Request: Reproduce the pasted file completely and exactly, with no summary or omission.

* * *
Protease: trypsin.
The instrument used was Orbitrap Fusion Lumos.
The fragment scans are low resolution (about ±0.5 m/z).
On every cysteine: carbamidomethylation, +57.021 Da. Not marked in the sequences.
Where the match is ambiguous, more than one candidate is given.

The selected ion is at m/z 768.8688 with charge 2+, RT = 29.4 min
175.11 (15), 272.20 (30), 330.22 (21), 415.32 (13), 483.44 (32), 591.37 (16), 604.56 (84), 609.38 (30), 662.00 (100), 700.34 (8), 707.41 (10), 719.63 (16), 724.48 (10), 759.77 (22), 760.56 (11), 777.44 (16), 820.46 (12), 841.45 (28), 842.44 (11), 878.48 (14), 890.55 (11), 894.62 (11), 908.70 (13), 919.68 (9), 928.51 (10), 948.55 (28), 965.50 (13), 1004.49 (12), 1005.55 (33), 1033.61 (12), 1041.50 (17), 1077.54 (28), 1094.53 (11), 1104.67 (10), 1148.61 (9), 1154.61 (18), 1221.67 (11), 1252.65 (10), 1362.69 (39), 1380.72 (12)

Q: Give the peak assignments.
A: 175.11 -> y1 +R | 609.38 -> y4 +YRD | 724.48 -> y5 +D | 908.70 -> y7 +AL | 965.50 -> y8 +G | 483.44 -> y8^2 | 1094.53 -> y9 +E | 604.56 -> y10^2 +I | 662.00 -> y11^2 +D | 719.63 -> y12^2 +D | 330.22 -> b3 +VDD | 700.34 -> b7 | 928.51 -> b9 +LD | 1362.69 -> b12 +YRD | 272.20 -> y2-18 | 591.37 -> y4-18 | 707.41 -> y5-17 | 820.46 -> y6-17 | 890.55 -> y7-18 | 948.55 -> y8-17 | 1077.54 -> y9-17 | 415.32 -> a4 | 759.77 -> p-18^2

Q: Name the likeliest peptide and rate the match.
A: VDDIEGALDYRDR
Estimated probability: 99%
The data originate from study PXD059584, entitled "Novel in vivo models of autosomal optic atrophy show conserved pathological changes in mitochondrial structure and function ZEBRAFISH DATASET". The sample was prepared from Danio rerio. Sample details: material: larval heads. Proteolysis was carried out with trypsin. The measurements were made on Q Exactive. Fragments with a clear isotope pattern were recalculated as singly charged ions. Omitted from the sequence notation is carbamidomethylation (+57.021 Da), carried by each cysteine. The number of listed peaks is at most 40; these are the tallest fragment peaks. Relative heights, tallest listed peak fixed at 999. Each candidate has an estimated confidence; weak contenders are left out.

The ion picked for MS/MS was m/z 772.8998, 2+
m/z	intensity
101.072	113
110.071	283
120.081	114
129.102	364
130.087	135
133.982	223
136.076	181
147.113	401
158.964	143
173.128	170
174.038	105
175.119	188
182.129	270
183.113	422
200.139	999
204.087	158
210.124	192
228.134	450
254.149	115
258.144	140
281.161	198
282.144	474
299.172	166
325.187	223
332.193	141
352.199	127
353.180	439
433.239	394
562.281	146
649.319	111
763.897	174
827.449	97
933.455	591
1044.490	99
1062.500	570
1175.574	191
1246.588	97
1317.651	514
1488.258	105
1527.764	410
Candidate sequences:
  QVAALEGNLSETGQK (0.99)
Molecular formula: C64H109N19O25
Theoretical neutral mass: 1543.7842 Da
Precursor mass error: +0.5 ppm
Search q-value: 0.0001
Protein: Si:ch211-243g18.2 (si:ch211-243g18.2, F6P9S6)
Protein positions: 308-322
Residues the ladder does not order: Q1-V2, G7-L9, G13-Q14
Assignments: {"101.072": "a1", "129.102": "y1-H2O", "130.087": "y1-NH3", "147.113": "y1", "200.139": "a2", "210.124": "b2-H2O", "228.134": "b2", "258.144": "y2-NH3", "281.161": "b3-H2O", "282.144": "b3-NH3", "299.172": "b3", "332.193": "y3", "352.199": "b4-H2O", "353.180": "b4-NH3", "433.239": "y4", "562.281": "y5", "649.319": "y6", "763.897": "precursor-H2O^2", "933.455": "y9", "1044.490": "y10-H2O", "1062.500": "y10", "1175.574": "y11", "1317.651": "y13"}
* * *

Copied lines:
Protease: trypsin.
The instrument used was Orbitrap Fusion Lumos.
The fragment scans are low resolution (about ±0.5 m/z).
On every cysteine: carbamidomethylation, +57.021 Da. Not marked in the sequences.
Where the match is ambiguous, more than one candidate is given.

The selected ion is at m/z 768.8688 with charge 2+, RT = 29.4 min
175.11 (15), 272.20 (30), 330.22 (21), 415.32 (13), 483.44 (32), 591.37 (16), 604.56 (84), 609.38 (30), 662.00 (100), 700.34 (8), 707.41 (10), 719.63 (16), 724.48 (10), 759.77 (22), 760.56 (11), 777.44 (16), 820.46 (12), 841.45 (28), 842.44 (11), 878.48 (14), 890.55 (11), 894.62 (11), 908.70 (13), 919.68 (9), 928.51 (10), 948.55 (28), 965.50 (13), 1004.49 (12), 1005.55 (33), 1033.61 (12), 1041.50 (17), 1077.54 (28), 1094.53 (11), 1104.67 (10), 1148.61 (9), 1154.61 (18), 1221.67 (11), 1252.65 (10), 1362.69 (39), 1380.72 (12)

Q: Give the peak assignments.
A: 175.11 -> y1 +R | 609.38 -> y4 +YRD | 724.48 -> y5 +D | 908.70 -> y7 +AL | 965.50 -> y8 +G | 483.44 -> y8^2 | 1094.53 -> y9 +E | 604.56 -> y10^2 +I | 662.00 -> y11^2 +D | 719.63 -> y12^2 +D | 330.22 -> b3 +VDD | 700.34 -> b7 | 928.51 -> b9 +LD | 1362.69 -> b12 +YRD | 272.20 -> y2-18 | 591.37 -> y4-18 | 707.41 -> y5-17 | 820.46 -> y6-17 | 890.55 -> y7-18 | 948.55 -> y8-17 | 1077.54 -> y9-17 | 415.32 -> a4 | 759.77 -> p-18^2

Q: Name the likeliest peptide and rate the match.
A: VDDIEGALDYRDR
Estimated probability: 99%
The data originate from study PXD059584, entitled "Novel in vivo models of autosomal optic atrophy show conserved pathological changes in mitochondrial structure and function ZEBRAFISH DATASET". The sample was prepared from Danio rerio. Sample details: material: larval heads. Proteolysis was carried out with trypsin. The measurements were made on Q Exactive. Fragments with a clear isotope pattern were recalculated as singly charged ions. Omitted from the sequence notation is carbamidomethylation (+57.021 Da), carried by each cysteine. The number of listed peaks is at most 40; these are the tallest fragment peaks. Relative heights, tallest listed peak fixed at 999. Each candidate has an estimated confidence; weak contenders are left out.

The ion picked for MS/MS was m/z 772.8998, 2+
m/z	intensity
101.072	113
110.071	283
120.081	114
129.102	364
130.087	135
133.982	223
136.076	181
147.113	401
158.964	143
173.128	170
174.038	105
175.119	188
182.129	270
183.113	422
200.139	999
204.087	158
210.124	192
228.134	450
254.149	115
258.144	140
281.161	198
282.144	474
299.172	166
325.187	223
332.193	141
352.199	127
353.180	439
433.239	394
562.281	146
649.319	111
763.897	174
827.449	97
933.455	591
1044.490	99
1062.500	570
1175.574	191
1246.588	97
1317.651	514
1488.258	105
1527.764	410
Candidate sequences:
  QVAALEGNLSETGQK (0.99)
Molecular formula: C64H109N19O25
Theoretical neutral mass: 1543.7842 Da
Precursor mass error: +0.5 ppm
Search q-value: 0.0001
Protein: Si:ch211-243g18.2 (si:ch211-243g18.2, F6P9S6)
Protein positions: 308-322
Residues the ladder does not order: Q1-V2, G7-L9, G13-Q14
Assignments: {"101.072": "a1", "129.102": "y1-H2O", "130.087": "y1-NH3", "147.113": "y1", "200.139": "a2", "210.124": "b2-H2O", "228.134": "b2", "258.144": "y2-NH3", "281.161": "b3-H2O", "282.144": "b3-NH3", "299.172": "b3", "332.193": "y3", "352.199": "b4-H2O", "353.180": "b4-NH3", "433.239": "y4", "562.281": "y5", "649.319": "y6", "763.897": "precursor-H2O^2", "933.455": "y9", "1044.490": "y10-H2O", "1062.500": "y10", "1175.574": "y11", "1317.651": "y13"}